Fifty-three percent say their country “made a mistake sending troops to fight in Iraq,” according to a new Gallup poll released on Monday. Forty-two percent say the decision was not a mistake.

The current 53 percent mark is down from a high of 63 percent, in April 2008, who saw the war as the wrong decision.


The poll shows a sharp split between the two parties, with 66 percent of those who identify as Republicans or lean GOP saying the war was not a mistake. Thirty percent say sending troops to Iraq was a mistake. Among Democrats, respondents split 73-22, overwhelmingly calling the war a mistake.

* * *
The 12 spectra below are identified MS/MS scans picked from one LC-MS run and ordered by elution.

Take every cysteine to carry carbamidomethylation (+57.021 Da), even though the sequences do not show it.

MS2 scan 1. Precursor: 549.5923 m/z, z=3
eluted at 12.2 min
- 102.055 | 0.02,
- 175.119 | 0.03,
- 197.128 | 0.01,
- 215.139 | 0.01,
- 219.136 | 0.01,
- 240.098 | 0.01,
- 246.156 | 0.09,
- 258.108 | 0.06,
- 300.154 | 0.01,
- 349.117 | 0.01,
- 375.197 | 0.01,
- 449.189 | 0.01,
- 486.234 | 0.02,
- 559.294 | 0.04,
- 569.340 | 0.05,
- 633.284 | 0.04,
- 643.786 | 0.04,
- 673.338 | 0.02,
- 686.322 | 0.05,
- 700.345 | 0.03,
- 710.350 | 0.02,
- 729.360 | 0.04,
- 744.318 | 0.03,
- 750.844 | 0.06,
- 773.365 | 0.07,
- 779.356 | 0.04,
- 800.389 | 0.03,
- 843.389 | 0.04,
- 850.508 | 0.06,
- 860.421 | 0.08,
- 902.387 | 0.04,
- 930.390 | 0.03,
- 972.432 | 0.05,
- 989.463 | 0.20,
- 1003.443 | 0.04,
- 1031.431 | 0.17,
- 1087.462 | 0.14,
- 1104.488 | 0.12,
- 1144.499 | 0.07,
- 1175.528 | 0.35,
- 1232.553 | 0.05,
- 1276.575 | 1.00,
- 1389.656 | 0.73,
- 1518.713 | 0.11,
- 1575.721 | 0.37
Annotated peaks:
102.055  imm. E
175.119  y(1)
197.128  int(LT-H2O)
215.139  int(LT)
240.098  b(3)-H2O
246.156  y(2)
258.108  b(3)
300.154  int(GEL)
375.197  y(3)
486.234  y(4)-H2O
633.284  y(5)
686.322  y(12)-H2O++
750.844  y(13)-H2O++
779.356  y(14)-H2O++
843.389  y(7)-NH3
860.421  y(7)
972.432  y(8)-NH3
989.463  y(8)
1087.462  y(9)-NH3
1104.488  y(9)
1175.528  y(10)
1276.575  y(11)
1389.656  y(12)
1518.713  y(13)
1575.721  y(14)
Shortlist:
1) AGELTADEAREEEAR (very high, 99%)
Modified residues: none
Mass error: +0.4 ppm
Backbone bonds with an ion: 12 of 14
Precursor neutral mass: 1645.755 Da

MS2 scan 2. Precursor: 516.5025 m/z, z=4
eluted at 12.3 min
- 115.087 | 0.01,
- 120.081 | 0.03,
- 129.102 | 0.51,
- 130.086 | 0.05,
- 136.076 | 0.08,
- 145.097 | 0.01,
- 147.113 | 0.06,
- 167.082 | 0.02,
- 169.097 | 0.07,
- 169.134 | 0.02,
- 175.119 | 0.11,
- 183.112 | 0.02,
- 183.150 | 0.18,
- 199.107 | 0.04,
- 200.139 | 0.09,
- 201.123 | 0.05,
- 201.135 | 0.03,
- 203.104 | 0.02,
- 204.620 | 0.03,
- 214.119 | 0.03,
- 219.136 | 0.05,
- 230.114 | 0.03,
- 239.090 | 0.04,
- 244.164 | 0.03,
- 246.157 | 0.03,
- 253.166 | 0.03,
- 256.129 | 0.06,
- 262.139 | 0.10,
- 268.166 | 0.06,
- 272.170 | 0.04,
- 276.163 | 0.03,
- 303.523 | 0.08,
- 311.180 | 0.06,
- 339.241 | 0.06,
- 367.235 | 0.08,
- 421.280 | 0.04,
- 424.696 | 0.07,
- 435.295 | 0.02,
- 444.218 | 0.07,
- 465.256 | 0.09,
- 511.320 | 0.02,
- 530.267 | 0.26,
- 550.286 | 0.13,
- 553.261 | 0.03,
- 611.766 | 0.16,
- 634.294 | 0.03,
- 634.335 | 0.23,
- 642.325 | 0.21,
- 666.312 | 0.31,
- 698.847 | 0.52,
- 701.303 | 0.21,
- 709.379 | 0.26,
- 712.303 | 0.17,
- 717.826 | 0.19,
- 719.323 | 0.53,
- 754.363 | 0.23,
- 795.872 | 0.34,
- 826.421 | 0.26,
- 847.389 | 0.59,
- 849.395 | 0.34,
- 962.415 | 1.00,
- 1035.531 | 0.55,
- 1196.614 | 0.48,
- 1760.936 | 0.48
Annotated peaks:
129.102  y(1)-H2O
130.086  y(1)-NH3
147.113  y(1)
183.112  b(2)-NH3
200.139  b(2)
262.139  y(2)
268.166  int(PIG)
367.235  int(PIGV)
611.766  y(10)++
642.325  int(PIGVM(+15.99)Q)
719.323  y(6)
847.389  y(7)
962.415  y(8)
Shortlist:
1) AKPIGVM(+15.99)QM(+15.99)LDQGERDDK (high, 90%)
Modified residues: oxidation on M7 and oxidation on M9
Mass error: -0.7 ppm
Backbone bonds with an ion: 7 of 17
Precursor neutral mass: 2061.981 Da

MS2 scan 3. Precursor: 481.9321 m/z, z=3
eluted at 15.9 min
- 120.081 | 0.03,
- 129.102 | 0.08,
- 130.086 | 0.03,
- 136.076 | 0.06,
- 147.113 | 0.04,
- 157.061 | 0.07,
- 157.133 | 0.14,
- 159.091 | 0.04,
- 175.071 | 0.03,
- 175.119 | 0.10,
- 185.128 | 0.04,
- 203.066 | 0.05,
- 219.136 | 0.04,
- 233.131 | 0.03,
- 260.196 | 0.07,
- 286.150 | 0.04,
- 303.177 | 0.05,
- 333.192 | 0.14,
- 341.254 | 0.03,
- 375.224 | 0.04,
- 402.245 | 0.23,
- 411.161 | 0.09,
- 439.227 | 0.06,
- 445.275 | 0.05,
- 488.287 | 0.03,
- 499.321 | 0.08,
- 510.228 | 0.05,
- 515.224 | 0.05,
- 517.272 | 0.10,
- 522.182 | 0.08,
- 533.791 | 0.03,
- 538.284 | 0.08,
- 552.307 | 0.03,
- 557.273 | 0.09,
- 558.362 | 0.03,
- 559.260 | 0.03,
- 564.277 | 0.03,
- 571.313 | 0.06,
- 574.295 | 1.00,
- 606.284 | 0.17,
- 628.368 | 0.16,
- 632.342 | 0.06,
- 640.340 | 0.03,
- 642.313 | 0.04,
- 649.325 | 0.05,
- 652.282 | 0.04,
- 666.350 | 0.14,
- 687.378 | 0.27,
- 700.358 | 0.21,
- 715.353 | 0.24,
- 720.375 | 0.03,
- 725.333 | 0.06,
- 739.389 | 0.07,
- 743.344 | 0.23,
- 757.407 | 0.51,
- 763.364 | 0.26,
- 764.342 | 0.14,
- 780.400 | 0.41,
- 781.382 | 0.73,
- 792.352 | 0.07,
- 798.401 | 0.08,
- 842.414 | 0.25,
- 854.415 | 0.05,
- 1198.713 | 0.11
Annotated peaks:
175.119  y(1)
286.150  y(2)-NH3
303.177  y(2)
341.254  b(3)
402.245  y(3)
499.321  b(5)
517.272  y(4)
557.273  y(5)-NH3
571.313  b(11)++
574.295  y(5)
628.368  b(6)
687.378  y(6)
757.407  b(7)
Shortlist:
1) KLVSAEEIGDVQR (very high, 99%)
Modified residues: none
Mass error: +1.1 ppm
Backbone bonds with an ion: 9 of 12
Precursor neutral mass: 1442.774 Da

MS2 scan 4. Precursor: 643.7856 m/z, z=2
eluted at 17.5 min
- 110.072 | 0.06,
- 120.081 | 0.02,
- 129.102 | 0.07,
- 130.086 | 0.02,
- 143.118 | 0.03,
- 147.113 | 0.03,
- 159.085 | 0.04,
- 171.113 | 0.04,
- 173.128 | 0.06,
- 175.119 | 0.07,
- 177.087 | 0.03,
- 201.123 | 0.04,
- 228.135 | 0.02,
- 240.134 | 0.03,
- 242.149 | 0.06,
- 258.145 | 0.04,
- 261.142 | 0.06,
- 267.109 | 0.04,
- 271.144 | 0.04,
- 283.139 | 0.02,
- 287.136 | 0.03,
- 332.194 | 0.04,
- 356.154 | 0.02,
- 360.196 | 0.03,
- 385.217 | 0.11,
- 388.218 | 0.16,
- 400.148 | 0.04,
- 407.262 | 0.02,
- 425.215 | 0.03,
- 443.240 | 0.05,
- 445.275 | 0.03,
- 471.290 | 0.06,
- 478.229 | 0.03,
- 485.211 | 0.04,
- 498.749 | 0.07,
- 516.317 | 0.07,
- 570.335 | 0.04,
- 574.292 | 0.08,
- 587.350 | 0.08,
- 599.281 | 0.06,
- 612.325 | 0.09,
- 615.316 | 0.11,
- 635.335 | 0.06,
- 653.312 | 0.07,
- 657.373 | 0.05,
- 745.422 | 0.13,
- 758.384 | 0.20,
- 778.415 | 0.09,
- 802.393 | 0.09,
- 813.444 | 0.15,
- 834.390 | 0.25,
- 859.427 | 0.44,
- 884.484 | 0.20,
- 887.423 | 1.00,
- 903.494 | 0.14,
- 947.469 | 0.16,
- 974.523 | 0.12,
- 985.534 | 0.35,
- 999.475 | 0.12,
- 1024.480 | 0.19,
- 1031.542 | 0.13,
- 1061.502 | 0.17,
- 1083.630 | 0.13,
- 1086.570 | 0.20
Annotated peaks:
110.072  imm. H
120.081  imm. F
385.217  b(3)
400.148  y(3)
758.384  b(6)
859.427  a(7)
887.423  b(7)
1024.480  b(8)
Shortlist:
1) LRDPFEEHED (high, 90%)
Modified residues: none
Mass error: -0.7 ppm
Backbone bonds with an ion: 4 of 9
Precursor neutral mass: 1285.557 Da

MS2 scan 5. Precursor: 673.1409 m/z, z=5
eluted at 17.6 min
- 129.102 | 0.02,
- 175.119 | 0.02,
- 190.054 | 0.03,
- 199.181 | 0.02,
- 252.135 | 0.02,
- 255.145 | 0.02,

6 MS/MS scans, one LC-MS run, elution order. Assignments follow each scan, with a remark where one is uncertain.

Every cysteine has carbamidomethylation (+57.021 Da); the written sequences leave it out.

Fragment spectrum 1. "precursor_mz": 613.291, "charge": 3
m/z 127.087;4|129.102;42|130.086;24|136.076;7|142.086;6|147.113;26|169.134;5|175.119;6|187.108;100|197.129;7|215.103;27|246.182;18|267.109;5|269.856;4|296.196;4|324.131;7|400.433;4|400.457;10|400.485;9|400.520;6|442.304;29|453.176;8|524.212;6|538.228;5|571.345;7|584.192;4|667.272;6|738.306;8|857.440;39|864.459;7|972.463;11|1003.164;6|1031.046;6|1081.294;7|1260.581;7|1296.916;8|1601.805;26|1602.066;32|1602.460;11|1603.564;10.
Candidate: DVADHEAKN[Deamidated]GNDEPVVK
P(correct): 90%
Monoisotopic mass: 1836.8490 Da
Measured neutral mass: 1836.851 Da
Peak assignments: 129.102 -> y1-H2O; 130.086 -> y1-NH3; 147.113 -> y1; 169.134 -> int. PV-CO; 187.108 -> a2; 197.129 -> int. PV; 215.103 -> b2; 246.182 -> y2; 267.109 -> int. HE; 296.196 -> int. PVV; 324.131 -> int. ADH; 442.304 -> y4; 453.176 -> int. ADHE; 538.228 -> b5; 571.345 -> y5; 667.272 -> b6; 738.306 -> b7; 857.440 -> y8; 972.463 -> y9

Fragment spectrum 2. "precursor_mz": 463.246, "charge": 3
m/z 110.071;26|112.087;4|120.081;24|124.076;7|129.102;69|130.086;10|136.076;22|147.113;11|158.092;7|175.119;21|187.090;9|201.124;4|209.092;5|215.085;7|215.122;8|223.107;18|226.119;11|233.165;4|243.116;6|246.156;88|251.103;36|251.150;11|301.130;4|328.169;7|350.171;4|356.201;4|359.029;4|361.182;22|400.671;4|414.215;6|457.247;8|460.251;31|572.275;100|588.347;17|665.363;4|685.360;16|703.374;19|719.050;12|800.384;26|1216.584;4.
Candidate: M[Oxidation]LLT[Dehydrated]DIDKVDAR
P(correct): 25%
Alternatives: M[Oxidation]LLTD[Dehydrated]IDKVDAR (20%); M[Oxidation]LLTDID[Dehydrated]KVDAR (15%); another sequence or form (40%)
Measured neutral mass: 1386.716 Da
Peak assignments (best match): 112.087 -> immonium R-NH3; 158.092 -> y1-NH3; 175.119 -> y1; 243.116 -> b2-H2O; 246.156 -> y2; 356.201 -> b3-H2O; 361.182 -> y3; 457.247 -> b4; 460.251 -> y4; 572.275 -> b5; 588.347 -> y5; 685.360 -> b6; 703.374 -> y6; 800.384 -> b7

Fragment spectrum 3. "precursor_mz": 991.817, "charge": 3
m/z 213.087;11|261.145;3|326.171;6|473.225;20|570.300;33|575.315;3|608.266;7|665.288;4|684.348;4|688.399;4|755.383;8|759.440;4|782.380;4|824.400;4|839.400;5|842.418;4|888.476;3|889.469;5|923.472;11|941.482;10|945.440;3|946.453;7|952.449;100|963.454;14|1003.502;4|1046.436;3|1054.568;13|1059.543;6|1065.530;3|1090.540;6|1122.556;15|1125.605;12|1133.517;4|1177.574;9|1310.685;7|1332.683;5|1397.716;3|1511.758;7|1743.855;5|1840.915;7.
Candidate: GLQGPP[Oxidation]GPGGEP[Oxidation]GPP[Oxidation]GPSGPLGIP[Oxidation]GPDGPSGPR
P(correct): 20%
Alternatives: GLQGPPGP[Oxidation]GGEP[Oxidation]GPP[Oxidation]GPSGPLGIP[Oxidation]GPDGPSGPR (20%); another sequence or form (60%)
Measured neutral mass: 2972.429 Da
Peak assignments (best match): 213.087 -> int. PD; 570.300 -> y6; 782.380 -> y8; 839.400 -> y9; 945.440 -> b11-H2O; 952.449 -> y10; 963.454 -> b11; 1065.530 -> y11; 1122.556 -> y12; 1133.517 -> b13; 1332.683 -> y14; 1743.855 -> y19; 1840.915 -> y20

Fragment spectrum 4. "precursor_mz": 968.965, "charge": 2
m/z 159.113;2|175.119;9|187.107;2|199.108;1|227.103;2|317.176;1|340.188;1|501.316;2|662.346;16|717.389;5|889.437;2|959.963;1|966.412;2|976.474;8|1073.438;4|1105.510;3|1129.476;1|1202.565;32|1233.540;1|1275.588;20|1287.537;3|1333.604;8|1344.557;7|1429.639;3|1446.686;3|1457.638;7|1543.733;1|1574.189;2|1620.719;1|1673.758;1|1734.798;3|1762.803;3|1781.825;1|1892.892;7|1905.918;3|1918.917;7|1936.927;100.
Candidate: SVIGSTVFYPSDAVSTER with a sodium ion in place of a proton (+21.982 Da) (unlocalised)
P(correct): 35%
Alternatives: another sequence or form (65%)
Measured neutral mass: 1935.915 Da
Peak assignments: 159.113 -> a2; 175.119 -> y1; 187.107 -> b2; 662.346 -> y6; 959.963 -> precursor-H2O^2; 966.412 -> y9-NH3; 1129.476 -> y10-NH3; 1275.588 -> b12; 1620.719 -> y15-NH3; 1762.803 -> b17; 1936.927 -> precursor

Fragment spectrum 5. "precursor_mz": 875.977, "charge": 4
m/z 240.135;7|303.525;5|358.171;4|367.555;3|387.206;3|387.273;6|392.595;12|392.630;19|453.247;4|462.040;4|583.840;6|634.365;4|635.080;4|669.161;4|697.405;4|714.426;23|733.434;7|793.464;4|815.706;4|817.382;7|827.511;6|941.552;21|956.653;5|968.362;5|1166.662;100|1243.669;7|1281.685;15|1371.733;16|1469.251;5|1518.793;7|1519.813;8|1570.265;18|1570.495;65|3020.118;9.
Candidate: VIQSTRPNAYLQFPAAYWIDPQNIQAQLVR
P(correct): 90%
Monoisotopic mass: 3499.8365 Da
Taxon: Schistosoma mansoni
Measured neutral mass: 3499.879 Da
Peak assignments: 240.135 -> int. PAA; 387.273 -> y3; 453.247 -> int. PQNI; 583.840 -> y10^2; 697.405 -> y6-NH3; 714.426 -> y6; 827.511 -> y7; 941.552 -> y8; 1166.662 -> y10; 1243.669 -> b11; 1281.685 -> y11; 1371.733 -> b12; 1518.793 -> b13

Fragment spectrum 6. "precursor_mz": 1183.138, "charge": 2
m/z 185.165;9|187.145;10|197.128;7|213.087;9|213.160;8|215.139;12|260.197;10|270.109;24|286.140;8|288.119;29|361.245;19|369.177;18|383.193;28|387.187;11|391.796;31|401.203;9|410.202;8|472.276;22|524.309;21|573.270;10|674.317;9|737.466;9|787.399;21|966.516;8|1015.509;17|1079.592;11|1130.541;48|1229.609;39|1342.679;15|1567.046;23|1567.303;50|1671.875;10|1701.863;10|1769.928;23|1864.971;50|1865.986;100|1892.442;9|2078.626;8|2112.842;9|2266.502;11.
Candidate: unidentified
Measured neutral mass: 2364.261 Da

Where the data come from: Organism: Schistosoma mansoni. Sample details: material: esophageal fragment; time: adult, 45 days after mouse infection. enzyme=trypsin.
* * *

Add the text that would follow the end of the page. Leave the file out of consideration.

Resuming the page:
Republicans say the war in Afghanistan was not a mistake by a 66-31 split, with Democrats calling the war a mistake with a 56-40 split.

Older voters are more likely to peg the Iraq and Afghanistan wars as mistakes. Fifty-nine percent of those 65 and older say the Iraq War a mistake to 50 percent of 18- to 29-year-olds.

Tuesday marks the 10th anniversary of the start of the war. President Obama fulfilled his campaign promise, pulling out U.S. troops from the country more than a year ago. 

Since the U.S. departure, the country’s fragile democracy has been beset by sectarian tensions and rising violence.

Former Defense Secretary Robert Gates in an interview on CNN cautioned it was “too soon to tell” if the Iraq War would be a success story.

"We may not know the answers to those questions for another 10 or 15 years," said Gates.

The poll was conducted from March 7 to 10 and has a 4-point margin of error.